He heads a highly-urbanized city; she, a fifth-class municipality. Valenzuela City Mayor Rex Gatchalian and Villaverde, Nueva Vizcaya Mayor Ronelie Ubando-Valtoribio may find themselves at opposite ends of the spectrum in terms of their locality’s size, population, and revenues, but they have something in common.
Their local government units (LGU) are two of 17 recipients of the Synergeia Foundation’s Seal of Good Education Governance. This is a feat that both have achieved for the second straight year.
“Our elation this time around is even more heartfelt because this win builds on the first and confirms that we are doing things right, that all our hard work in giving our children a better education is paying off,” says Valtoribio.
Gatchalian thanks Synergeia and its partners for the recognition which is “proof of our dedication to education.”
“This Seal inspires and motivates us to sustain our efforts and find more ways to enhance the public school system in our respective localities,” he says.
There are 41 public elementary schools and 19 high schools in Valenzuela City that cater to about 70,000 to 80,000 students. In contrast, there are 13 public elementary schools and 1 public high school in Villaverde, of which 4,000 students are 14 years old and below, says Valtoribio.
Qualifications for the Seal
These numbers may not put both LGUs on the same footing, but the performance metrics drawn by the Synergeia Foundation to determine the Seal recipients do.
Valenzuela City and Villaverde, Nueva Vizcaya registered high scores against a 5-point assessment scale that measured how they ensured the active participation of their local school boards and school governing councils.
They also reduced the number of non-readers and frustrated readers in their locality by at least 20 percent, surpassed the national average of 80% for cohort-survival rate (percentage of first graders who went on to sixth grade), and increased their budgets for education.
As Seal recipients, the two LGUs will receive customized technology packages from PLDT and Smart.
Valtoribio looks forward to using the Smart School-in-a-Bag to improve the learning performance of public schoolchildren in Villaverde’s remote areas. “There are pre-loaded apps that can help enhance reading and comprehension, among others,” she says.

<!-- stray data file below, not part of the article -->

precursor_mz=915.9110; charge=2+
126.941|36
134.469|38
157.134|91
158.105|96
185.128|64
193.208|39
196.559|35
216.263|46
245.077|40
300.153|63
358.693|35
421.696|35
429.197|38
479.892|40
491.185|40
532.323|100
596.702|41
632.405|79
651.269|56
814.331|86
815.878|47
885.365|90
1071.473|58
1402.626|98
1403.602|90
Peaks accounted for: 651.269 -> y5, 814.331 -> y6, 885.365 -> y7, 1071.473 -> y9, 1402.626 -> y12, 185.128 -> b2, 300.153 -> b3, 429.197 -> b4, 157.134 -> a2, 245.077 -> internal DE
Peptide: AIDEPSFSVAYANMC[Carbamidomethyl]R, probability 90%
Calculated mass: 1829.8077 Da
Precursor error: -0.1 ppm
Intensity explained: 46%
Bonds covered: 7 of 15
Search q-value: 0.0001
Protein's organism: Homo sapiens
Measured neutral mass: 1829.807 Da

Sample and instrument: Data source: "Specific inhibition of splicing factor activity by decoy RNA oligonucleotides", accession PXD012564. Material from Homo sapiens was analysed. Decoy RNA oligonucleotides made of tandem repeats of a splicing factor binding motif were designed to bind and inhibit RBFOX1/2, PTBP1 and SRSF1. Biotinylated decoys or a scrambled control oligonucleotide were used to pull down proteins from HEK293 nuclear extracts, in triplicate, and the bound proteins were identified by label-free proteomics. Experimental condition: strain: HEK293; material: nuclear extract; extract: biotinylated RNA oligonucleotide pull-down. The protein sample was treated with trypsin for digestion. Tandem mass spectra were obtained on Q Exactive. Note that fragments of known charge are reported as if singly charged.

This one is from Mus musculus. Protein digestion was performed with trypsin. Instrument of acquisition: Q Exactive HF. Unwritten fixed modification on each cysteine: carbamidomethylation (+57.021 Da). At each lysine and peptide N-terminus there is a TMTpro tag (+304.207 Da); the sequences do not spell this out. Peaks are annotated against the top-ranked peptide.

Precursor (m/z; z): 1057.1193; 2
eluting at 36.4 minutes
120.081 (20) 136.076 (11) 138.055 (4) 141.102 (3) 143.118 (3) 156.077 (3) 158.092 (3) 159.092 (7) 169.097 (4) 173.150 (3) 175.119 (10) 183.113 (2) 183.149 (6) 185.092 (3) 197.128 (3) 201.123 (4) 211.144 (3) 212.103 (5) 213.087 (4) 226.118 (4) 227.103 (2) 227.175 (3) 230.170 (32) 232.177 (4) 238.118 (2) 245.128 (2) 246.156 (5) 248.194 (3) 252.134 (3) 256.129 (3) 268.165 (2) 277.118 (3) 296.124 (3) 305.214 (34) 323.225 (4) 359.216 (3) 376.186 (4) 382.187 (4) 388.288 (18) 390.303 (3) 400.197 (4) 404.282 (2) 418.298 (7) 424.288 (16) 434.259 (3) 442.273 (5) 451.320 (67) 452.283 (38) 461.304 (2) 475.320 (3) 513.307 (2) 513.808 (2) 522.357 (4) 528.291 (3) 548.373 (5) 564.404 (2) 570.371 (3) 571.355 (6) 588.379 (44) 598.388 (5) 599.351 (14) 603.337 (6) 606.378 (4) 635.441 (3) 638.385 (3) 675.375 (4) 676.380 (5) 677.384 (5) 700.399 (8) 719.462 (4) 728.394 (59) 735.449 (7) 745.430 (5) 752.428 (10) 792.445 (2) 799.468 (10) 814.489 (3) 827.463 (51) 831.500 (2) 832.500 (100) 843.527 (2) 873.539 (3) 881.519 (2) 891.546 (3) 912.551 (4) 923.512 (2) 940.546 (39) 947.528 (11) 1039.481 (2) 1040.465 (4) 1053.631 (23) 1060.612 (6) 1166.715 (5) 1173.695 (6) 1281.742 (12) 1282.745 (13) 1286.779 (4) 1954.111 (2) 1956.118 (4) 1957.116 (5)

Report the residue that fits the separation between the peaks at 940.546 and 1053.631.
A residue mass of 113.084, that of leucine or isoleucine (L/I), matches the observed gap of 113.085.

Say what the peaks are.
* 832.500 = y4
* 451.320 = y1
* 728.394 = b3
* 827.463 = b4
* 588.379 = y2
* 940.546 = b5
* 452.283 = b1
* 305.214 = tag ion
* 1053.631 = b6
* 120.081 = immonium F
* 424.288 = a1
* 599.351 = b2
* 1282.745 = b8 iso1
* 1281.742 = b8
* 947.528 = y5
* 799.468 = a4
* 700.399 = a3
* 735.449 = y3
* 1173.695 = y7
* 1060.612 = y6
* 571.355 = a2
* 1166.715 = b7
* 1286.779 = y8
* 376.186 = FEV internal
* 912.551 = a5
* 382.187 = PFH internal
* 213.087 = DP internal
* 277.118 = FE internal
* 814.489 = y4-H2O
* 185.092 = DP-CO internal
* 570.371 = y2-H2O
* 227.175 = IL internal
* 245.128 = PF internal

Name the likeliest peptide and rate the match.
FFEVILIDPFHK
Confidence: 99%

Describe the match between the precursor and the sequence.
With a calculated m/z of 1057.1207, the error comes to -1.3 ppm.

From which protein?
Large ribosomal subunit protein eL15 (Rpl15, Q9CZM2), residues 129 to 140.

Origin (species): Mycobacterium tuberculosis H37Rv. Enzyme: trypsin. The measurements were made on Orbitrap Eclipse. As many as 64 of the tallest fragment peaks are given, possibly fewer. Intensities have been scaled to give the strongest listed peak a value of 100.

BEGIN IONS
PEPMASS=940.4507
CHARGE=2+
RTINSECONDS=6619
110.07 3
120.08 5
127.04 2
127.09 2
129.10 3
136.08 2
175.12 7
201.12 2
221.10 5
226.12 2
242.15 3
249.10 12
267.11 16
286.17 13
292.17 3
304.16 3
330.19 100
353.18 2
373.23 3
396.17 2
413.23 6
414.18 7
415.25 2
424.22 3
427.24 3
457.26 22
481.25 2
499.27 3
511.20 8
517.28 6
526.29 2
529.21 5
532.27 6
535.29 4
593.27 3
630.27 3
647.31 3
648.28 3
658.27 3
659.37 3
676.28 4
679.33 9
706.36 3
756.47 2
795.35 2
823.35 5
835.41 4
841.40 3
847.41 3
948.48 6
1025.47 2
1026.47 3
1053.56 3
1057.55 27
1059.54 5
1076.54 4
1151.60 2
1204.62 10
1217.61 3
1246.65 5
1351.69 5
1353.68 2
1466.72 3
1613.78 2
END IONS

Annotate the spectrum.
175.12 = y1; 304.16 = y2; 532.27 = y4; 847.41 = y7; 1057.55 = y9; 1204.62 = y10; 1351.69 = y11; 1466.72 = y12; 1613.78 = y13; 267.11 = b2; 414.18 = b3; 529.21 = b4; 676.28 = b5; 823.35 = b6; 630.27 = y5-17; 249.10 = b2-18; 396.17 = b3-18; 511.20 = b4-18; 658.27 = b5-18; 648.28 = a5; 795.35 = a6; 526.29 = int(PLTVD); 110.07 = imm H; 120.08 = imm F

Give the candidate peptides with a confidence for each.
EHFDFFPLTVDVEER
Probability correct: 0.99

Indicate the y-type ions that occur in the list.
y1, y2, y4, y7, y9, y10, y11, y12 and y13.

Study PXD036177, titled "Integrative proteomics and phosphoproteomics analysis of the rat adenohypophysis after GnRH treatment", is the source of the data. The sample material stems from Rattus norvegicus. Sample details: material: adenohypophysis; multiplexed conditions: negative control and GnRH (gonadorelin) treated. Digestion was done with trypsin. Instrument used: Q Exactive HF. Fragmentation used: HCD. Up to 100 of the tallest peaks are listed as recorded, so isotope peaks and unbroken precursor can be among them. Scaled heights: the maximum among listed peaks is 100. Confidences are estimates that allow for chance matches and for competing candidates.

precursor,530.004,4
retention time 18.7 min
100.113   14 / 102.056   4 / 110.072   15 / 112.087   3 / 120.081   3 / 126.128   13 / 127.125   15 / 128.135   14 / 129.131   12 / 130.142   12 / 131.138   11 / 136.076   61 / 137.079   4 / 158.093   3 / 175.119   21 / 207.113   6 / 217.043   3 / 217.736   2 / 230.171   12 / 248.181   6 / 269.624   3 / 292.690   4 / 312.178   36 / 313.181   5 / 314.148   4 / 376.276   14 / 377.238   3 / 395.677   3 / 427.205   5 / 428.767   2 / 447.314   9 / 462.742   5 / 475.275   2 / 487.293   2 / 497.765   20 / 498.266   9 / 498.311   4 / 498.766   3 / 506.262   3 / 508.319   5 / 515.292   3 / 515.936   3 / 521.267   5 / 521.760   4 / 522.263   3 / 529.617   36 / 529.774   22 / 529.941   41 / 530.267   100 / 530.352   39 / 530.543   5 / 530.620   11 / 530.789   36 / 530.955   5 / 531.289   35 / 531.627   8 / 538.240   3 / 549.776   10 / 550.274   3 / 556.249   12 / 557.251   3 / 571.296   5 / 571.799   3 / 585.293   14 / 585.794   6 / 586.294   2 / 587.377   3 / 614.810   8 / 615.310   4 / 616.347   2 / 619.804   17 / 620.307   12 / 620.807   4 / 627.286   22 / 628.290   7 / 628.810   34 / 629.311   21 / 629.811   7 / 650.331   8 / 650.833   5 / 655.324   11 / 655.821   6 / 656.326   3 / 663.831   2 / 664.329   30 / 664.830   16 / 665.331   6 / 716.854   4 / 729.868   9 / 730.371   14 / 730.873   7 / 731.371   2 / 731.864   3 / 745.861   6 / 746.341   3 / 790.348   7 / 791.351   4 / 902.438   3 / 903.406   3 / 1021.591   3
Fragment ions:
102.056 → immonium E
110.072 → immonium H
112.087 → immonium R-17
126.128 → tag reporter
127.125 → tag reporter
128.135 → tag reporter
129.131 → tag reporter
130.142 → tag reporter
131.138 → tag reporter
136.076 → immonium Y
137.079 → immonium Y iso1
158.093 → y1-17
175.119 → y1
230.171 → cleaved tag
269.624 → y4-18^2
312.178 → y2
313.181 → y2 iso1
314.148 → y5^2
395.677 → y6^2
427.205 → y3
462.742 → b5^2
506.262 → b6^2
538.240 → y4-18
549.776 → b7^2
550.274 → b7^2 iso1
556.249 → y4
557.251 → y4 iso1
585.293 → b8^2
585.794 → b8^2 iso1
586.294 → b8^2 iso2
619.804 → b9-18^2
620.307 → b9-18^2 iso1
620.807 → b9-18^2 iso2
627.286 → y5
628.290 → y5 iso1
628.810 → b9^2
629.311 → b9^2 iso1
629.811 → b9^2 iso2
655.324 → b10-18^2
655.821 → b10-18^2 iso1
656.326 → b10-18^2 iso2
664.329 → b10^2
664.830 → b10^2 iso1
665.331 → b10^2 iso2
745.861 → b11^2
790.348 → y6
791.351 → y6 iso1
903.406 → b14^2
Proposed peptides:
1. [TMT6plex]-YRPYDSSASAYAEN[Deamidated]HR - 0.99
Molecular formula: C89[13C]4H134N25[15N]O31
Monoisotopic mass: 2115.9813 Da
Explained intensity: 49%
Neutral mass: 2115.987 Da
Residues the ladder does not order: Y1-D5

A component of the technology package, the Smart School-in-a-Bag contains a solar panel to serve schools without electricity, mobile devices, curriculum-based educational content, teacher training, monitoring and evaluation.
The technology package may also include the installation and maintenance of Smart WiFi in the LGU’s nominated university or college and provision of Infocast, a web-based solution that will allow the LGU to broadcast announcements and receive feedback via text message. Seal recipients will also receive smartphones and a cash prize.
Constituents from each of the 17 Seal recipients who will sign up for KasamaKA will also get a free three-month micro-insurance coverage from FINTQ, the financial technology arm of PLDT-Smart digital unit Voyager Innovations. KasamaKA is a community-based, self-help, income-generating and inclusive ecosystem-building movement.
Gatchalian says that he intends to repeat what he did last year and give a big chunk of the prizes to Valenzuela City’s smaller schools, particularly those located near the greater Bulacan province.
“The need will always be greater than the available resources,” says Gatchalian. This is why he urges fellow chief executives to use data to identify needs and determine programs, their recipients, and any needed intervention.
Data gathered for weigh-ins of public school kids, for example, allowed them to run a targeted feeding program and left them with funds for other components of the City’s award-winning Education 360 Investment program, he says. A weigh-in conducted midway allowed them to make adjustments, while one conducted at the end of the program gave them conclusive results.
He stresses the importance of data gathering, storage, and analysis to come up with cost-efficient programs that address real needs and upgrade existing ones.
The same holds true for Valtoribio who held a summer feeding program because the weight of a significant number of students reduced during the school break based on the results of a weigh-in conducted at the end of a schoolyear and a follow-up at the start of the succeeding schoolyear.
Like Gatchalian, she trusts that data will help her maximize her Special Education Fund (SEF). “We are the smallest and the poorest among the towns in Nueva Vizcaya,” she says.
Another way to offset limited resources is getting all the stakeholders in the community involved, says Gatchalian.
“When you get everyone – parents, education graduates or students, the whole DepEd (Department of Education) family, the machinery of City Hall – to push for literacy, then nothing is impossible. Resources suddenly become unlimited because you have tons and tons of volunteers willing to help,” he adds.
Smart vice-president for community relations Darwin Flores agrees that “innovative solutions to learning challenges work only when all major stakeholders are committed to solving these problems.”
“This is why it gives us so much hope to see all these LGUs deeply involved in improving the basic education of their constituents,” he adds during the awarding rites.
The Seal of Good Education Governance was first awarded in 2017 by Synergeia – a coalition of individuals and organizations working closely with LGUs – to promote transparency, accountability, and excellence in the delivery of basic education by local governments units.